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Tom in the Field – Fanning And Stalking Turkeys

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By Jason Herbert

This ghost tom lives out his days, taunting us from the middle of the field, running away laughing at us every time we try a stalk, rendering himself immune from hunters. Or is he? Many people are trying a new trick this spring. For western hunters, a spot and stalk hunt is the norm. For us eastern guys, what????

Many companies are making huge turkey fan style decoys for hiding behind during a stalk. 3D target giant Rinehart has enjoyed incredible success with their new Doloma decoy series. The Doloma decoys are not just for fall big game hunting. Rinehart has also created a Spot and Stalk Doloma turkey decoy for the adrenaline junkie turkey hunter who wants to crank up their thrill gauge. Some other options are thin, literal fan decoys, big enough for a guy to hide behind, but light enough to be mobile.

The premise of this style of turkey hunting is very simple. All someone needs to do is locate a turkey in the middle of the field. These are the same types of turkeys that most people just stare at and watch, knowing they’ll never have a chance at them. But now with the spot and stalk turkey decoy, not only are these birds accessible to hunt, you’re going to have one heck of a great time doing it.


Set up someplace safe where the birds can’t see what you’re doing. Grab your weapon of choice and the spot and stalk decoy. Make sure you are wearing camouflage just like on a regular hunt and pay attention to every last detail like your face and hands. You will want every advantage you can get, so if possible, try to have the shining sunlight at your back and in the turkey’s eyes, Then simply hide behind the decoy and take your time working into the flock. Be sure to read the bird’s body language. If they run away, obviously stop. If they seem to pay no attention, keep moving in slowly. Who knows, they may even work toward you.

Try some calling, like social clucks while stalking the birds to make yourself appear more natural. Don’t be afraid to scratch leaves and break sticks. After all, turkeys are noisy when they travel. If all goes well, you will be able to quietly stalk your way into shooting range and will have one heck of a story on your hands when you carry the big old tom back to camp.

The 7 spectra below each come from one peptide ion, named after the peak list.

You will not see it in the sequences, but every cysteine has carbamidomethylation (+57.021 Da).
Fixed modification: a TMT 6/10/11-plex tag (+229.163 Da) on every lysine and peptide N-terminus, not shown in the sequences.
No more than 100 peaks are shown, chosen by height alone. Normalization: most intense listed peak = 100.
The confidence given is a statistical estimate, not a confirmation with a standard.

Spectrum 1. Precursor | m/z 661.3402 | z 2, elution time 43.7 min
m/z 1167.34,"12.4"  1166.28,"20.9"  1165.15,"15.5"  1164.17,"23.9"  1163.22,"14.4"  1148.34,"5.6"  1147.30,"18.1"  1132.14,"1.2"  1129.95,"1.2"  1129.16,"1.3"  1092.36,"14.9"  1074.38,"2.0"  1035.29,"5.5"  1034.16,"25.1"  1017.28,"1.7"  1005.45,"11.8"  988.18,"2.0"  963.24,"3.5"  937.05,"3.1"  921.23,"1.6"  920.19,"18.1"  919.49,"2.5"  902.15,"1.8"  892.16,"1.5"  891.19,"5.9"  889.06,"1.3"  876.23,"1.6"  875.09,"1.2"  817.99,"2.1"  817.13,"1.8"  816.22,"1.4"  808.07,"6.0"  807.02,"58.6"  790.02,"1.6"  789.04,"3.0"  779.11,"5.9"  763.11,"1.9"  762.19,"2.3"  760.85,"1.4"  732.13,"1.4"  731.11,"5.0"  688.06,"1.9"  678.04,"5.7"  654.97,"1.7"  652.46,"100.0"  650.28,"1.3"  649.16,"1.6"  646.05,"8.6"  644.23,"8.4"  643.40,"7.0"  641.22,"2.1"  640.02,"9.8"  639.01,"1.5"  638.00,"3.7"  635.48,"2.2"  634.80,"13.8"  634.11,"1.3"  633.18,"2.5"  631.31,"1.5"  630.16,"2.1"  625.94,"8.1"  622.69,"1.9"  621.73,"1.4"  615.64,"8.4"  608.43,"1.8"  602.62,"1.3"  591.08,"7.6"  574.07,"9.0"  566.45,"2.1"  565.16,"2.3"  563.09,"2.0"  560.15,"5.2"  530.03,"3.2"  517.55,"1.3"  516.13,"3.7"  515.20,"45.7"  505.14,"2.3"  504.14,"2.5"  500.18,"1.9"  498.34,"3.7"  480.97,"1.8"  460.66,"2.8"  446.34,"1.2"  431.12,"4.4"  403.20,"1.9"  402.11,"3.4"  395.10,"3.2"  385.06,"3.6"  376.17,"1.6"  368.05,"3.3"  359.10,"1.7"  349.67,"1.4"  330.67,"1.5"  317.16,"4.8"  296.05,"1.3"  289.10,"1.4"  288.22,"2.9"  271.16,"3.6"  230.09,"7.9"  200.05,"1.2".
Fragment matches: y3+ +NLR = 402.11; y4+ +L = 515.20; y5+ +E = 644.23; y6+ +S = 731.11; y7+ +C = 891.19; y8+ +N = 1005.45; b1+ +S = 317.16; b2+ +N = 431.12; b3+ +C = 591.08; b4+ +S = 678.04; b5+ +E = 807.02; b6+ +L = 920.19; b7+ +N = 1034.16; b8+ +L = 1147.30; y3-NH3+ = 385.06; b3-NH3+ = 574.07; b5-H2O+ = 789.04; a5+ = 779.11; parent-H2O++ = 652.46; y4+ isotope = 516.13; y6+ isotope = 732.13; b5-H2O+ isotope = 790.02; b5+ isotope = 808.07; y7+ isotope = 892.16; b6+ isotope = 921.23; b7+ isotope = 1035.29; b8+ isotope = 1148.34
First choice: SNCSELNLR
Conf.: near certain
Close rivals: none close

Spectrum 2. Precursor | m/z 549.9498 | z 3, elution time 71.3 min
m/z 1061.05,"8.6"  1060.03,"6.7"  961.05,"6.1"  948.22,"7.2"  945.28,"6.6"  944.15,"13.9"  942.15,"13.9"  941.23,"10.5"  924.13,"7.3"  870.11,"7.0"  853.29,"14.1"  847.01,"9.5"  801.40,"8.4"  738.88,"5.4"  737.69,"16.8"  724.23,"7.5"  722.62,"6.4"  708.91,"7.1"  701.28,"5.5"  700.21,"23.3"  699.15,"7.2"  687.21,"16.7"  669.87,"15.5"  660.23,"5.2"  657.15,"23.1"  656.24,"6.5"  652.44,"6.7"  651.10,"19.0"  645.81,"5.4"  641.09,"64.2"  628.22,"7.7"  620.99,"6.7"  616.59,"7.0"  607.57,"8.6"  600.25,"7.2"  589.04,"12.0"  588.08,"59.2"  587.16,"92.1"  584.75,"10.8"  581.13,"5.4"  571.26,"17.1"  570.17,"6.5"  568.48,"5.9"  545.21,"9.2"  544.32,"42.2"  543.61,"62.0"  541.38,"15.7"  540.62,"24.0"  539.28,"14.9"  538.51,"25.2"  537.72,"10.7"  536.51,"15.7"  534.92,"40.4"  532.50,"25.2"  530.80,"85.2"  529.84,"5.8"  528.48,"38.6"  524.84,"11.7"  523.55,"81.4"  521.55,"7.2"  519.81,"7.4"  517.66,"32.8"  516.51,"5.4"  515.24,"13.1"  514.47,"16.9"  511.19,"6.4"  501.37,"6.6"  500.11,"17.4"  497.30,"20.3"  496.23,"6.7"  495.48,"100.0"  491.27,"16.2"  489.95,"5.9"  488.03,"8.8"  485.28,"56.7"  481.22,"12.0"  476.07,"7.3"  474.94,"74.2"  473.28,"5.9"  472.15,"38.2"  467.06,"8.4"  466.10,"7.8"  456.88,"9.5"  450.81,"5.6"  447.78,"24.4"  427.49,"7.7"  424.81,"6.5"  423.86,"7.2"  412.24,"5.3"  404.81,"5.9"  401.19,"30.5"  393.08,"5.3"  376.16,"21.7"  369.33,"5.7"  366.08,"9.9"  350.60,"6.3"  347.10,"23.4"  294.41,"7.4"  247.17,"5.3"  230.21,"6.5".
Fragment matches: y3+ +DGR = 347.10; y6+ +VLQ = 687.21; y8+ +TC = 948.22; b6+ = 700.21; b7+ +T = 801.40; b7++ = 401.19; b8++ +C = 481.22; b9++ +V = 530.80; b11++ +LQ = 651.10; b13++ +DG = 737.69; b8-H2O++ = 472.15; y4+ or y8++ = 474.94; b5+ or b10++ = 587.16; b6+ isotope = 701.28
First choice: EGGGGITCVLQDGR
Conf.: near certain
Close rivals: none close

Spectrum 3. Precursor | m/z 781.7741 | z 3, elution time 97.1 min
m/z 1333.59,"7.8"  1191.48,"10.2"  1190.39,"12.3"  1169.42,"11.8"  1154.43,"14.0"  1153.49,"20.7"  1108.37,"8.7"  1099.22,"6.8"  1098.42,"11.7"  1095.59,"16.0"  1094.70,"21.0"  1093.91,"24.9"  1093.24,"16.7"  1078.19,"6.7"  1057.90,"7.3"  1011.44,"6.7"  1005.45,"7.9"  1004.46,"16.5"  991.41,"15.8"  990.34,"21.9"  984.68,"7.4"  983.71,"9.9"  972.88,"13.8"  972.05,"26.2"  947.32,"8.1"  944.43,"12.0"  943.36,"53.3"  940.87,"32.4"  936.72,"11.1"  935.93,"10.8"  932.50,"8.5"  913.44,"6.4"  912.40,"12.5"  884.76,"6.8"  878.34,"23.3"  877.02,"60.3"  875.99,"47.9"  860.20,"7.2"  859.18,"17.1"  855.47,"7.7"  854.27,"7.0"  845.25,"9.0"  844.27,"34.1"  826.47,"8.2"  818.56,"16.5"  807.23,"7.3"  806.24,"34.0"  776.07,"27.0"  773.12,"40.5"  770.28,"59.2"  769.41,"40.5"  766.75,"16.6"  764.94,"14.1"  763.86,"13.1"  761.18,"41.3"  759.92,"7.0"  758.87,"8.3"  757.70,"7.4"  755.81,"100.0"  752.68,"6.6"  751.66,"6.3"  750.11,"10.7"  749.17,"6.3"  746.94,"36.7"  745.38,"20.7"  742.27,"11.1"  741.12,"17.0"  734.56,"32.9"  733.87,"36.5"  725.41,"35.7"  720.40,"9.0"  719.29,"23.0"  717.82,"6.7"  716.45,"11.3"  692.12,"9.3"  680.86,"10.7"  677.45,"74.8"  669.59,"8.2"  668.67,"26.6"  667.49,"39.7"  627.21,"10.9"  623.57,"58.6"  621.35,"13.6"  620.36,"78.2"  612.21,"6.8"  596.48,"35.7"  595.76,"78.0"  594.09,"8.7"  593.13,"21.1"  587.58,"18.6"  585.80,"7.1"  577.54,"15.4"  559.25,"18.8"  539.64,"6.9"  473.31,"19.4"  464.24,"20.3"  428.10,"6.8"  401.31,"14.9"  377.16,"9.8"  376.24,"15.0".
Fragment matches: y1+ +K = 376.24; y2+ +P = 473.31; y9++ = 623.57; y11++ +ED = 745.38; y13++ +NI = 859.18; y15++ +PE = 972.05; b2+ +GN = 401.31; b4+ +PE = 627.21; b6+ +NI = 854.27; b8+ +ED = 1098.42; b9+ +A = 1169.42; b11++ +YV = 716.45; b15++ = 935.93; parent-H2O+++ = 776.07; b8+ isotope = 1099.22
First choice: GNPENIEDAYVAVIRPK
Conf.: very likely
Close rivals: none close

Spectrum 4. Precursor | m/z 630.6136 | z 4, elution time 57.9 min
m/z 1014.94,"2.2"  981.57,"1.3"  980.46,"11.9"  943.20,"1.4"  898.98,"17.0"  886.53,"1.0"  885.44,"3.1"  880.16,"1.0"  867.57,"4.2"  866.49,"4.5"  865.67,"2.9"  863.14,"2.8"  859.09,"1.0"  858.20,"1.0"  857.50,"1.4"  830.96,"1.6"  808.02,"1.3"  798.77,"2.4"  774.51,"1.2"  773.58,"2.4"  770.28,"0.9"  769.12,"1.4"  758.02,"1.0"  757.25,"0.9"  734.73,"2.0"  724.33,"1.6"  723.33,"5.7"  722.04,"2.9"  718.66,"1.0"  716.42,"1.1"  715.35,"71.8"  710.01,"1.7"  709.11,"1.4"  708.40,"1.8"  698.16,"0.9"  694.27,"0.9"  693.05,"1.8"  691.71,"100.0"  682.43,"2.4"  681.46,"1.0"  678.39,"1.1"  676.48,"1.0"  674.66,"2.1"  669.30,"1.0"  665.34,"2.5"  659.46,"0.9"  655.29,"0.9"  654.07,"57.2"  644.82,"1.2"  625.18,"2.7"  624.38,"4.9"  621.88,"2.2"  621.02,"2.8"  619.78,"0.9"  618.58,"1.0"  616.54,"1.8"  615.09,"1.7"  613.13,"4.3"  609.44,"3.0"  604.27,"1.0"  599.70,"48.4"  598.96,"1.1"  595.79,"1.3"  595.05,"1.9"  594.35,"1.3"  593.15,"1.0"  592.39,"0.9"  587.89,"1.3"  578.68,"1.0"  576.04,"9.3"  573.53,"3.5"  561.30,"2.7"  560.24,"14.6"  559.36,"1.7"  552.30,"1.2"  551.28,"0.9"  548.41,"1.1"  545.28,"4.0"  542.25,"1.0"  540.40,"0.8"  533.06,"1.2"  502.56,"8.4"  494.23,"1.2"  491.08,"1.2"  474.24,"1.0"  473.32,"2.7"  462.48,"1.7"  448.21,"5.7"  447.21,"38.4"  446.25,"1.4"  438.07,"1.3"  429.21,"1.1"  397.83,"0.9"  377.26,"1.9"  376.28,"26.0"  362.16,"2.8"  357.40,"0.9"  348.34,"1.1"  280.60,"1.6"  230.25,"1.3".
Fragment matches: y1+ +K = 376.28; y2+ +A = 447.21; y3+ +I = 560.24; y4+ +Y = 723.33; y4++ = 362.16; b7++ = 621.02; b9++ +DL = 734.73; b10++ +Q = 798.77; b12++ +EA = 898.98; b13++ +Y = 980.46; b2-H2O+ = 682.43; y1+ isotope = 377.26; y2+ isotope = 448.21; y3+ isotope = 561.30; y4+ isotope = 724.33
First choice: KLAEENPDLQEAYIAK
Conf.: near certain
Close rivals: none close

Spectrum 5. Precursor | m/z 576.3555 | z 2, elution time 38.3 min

Regardless of your situation, whether you stalk the birds from a half mile or just need the spot and stalk turkey decoy to close the last ten yards, we guarantee this is going to be a thrill that you will never forget. As always, have fun, be safe and shoot straight.

Jason Herbert

Jason Herbert is a happily married father of four, middle school teacher, outdoor writer, speaker, and personality. Growing up on a small farm in rural Michigan taught Jason the value of hard work and the appreciation for God’s great outdoors. Jason loves to hunt, fish, garden, cut wood, and exercise. The Herbert’s try to live as naturally as possible which has allowed Jason the opportunity to hunt for anything that can be eaten! Jason grew up chasing whitetails and small game and has now graduated on to becoming a local turkey hunting expert, fairly decent predator hunter, and a rather successful waterfowl hunter as well. When Jason’s not working or in the field- he’s right where he belongs, at home with his family. Jason credits God for all of his wonderful gifts and is constantly looking forward to his next outdoor adventure.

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